Wisconsin Supreme Court adopts Evers' redistricting maps
MADISON, Wis. - A divided Wisconsin Supreme Court on Thursday adopted "least change" legislative and congressional redistricting maps submitted by Democratic Gov. Tony Evers, a plan that keeps Republican majorities in place by making few deviations to current districts.
The conservative-controlled court had previously said it would not make significant changes to the boundary lines that were already in place and created by Republicans in 2011. The Evers proposal it adopted keeps the Republican majorities, but it was slightly less favorable than the plans submitted by the GOP legislative majorities.
Justice Brian Hagedorn, who is often a swing vote on the court, wrote the 4-3 majority opinion. He was joined by the court's three liberal justices, while the three conservatives dissented.
"We said we would choose maps that minimize changes from current law and evaluate maps for compliance with state and federal law," Hagedorn wrote for the majority. "In so concluding, we rejected an approach that involved this court making significant policy decisions or weighing competing policy criteria."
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The map submitted by Evers complies most closely with the criteria set out by the Supreme Court and complies with the federal Voting Rights Act, attorneys for the governor argued before the court in January.
The Legislature’s attorney countered that the governor’s legislative map was unconstitutional because it moved too many people to create more districts with a majority of Black and Hispanic voters.
All of the submitted maps had to adhere closely to the current boundary lines, per the court’s earlier order. The court previously ruled that changes to the current maps would have to be limited to population shifts made apparent by the once-a-decade census.
Redistricting is the process of redrawing the state’s political boundaries based on the latest census showing how populations have changed in neighborhoods, cities and counties since 2010. Mapmakers can create an advantage for their political party in future elections by packing opponents’ voters into a few districts or spreading them thin among multiple districts — a process known as gerrymandering.
Wisconsin Supreme Court
In 2018, Democrats won every statewide race but Republicans held more than 60% of legislative seats. Republicans blamed bad Democratic candidates, in part, while Democrats argued that gerrymandering enshrined the GOP advantage.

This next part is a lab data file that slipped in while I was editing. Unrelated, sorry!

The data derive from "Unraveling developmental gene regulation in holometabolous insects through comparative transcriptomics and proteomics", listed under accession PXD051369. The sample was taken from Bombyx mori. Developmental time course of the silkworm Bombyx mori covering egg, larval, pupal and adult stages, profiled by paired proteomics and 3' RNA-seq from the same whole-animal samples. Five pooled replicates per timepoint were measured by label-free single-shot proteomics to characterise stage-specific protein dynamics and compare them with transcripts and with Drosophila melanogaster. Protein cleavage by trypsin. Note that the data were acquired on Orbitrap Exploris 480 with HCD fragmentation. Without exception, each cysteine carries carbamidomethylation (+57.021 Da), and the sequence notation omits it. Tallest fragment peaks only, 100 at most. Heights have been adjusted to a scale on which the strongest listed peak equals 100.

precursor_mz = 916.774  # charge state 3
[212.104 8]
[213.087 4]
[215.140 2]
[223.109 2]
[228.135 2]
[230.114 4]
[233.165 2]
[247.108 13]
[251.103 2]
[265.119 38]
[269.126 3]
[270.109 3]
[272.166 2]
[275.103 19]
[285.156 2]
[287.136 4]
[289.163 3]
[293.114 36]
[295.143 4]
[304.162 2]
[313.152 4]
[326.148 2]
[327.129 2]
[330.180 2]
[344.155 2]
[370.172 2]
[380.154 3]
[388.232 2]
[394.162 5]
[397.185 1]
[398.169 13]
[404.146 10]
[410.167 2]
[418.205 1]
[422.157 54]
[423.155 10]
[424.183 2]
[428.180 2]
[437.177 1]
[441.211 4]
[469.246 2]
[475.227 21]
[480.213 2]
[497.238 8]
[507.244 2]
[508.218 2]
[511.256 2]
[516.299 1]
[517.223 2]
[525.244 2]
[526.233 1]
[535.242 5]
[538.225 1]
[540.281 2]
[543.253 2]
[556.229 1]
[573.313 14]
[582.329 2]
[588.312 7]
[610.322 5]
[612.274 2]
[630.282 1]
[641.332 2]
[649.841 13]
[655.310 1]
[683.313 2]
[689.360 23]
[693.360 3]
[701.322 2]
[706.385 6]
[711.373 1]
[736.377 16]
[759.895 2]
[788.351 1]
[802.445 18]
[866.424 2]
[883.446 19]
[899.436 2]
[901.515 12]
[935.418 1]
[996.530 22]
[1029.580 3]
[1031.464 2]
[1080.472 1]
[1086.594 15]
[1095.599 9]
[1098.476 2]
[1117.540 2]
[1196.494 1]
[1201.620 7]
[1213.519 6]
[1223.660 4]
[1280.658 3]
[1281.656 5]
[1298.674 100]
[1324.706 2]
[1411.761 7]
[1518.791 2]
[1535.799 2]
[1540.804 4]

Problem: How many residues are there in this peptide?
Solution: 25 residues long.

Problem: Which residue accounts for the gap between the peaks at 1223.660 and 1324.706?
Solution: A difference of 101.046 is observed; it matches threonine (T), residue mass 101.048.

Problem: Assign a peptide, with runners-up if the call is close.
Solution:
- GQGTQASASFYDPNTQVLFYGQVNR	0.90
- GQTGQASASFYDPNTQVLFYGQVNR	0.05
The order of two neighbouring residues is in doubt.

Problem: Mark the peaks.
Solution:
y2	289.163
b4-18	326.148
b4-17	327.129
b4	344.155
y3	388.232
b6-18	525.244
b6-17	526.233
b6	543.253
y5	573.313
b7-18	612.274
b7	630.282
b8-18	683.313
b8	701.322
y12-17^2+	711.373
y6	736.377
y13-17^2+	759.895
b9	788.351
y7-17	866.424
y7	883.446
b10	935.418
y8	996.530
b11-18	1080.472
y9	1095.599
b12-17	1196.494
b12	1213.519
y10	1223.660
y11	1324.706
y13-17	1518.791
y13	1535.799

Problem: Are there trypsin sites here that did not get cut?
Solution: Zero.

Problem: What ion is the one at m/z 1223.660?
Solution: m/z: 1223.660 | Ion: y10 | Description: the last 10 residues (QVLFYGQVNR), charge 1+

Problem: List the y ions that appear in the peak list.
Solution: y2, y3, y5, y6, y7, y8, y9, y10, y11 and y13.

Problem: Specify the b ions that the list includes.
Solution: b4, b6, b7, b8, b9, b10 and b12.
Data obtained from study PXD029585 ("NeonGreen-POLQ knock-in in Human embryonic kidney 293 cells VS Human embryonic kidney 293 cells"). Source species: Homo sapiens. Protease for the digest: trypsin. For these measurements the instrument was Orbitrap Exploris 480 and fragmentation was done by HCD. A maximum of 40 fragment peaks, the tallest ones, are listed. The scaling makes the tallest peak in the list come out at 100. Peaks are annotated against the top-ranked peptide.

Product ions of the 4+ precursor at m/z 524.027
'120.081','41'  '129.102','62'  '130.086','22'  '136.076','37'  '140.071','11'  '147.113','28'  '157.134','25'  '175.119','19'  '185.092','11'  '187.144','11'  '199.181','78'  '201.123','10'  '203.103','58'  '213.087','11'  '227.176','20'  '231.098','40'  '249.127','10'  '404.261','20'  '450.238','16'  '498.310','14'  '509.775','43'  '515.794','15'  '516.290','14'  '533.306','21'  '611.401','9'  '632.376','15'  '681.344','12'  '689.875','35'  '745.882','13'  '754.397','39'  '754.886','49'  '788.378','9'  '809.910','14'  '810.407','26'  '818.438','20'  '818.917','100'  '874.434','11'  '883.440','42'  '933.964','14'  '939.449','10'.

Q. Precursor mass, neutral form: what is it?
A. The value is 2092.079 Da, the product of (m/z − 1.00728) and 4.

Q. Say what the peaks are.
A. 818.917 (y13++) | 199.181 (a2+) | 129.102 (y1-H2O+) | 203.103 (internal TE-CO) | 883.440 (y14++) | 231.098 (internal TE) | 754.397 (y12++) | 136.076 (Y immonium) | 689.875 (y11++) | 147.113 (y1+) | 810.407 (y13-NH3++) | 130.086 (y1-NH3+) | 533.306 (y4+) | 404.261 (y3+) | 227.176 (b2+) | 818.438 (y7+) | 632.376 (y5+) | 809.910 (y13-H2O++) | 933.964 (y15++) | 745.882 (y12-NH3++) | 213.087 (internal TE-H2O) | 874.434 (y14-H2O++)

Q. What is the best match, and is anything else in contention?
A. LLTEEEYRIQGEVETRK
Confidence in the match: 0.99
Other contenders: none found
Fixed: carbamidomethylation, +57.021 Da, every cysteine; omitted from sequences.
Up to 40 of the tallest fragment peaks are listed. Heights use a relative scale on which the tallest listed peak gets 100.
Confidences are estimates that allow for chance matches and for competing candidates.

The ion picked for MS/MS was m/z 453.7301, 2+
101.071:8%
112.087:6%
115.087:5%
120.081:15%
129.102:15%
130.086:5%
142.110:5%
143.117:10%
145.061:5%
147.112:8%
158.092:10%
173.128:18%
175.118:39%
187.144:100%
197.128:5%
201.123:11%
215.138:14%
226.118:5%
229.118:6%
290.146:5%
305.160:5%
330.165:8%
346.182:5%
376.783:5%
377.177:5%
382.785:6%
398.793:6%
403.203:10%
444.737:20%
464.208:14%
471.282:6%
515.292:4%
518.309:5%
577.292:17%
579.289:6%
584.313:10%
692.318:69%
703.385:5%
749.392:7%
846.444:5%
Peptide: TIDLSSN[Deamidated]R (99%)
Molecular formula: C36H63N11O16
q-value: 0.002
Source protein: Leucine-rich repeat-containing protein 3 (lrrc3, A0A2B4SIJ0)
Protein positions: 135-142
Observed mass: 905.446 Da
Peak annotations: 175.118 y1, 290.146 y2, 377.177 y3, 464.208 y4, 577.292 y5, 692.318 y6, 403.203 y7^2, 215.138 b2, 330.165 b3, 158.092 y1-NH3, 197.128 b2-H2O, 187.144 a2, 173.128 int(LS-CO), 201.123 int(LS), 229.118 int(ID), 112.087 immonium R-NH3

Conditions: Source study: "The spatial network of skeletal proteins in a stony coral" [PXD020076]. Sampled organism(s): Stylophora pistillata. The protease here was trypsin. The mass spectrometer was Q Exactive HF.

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Republicans have a 61-38 majority in the Assembly and 21-12 majority in the Senate. They also hold five of eight congressional seats.
Republicans controlled the Legislature and governor’s office in 2011, the last time redistricting was done. Evers vetoed the Republican maps last year, putting the battle in court. Evers called the maps "gerrymandering 2.0."
Democrats have also filed a federal lawsuit.
Gov. Tony Evers
"The maps I submitted to the Court that were selected today are a vast improvement from the gerrymandered maps Wisconsin has had for the last decade and the even more gerrymandered Republicans maps that I vetoed last year. We still have a long way to go, and I will never stop fighting for nonpartisan redistricting as long as I’m the governor of this great state.
"Today’s ruling isn’t a victory for me or any political party, but for the people of our state who for too long have demanded better, fairer maps and for too long went ignored—today’s victory is for them."
Attorney General Josh Kaul
"This is a historic victory for democracy in Wisconsin. It will mean much fairer maps than we’ve had in place for the last decade, re-empowering many Wisconsin voters.
"To be clear, there is more work to be done: the least-changes standard effectively prevented the adoption of truly fair maps. But this ruling means we’ll be taking a big step in the right direction.
"It was a privilege to represent Governor Evers in working to make our maps fairer. Thank you to him and to those at DOJ who contributed to this victory."
State Sen. Chris Larson (D-Milwaukee):
"Wisconsin’s notorious partisan gerrymander for the state legislature and Congress grew a little less extreme, thanks to the maps adopted by the Wisconsin Supreme Court. In a 4-3 decision, the court adopted the "least change" maps put forward by Governor Tony Evers. By accepting the Republican-invented "least change" framework in the first place, the Supreme Court essentially locked in a version of the Republican gerrymander from 2011 for another 10 years - a gerrymander widely considered to be among the worst in the nation.
"In choosing the Evers maps, the GOP fever dream of a veto-proof majority next January is likely out of reach. But that doesn’t mean these maps are fair.
"Wisconsin Democrats tried to offer a nonpartisan, independent redistricting process, one that would take politicians out of the business of picking their own voters. It’s an idea that a majority of our Wisconsin neighbors support. In fact, jurisdictions representing about 80% of Wisconsin residents have passed referendums or resolutions in favor of fair maps. Sadly, Republicans in their gerrymandered majority refuse to even give the idea a public hearing.
"Instead, what we got from legislative Republicans were maps so biased that nobody outside Republican leadership testified in favor at a day-long public hearing, with dozens of people from all across the state testifying vehemently against.
"Today’s decision by the State Supreme Court did not introduce fairness to Wisconsin’s Congressional or legislative districts. However, they did restore some measure of sanity, and offer some hope for a future where the party that wins the most votes wins the most seats in the legislature and in Congress. That shouldn’t be an unrealistic goal in a democracy, and hopefully going forward it won’t be."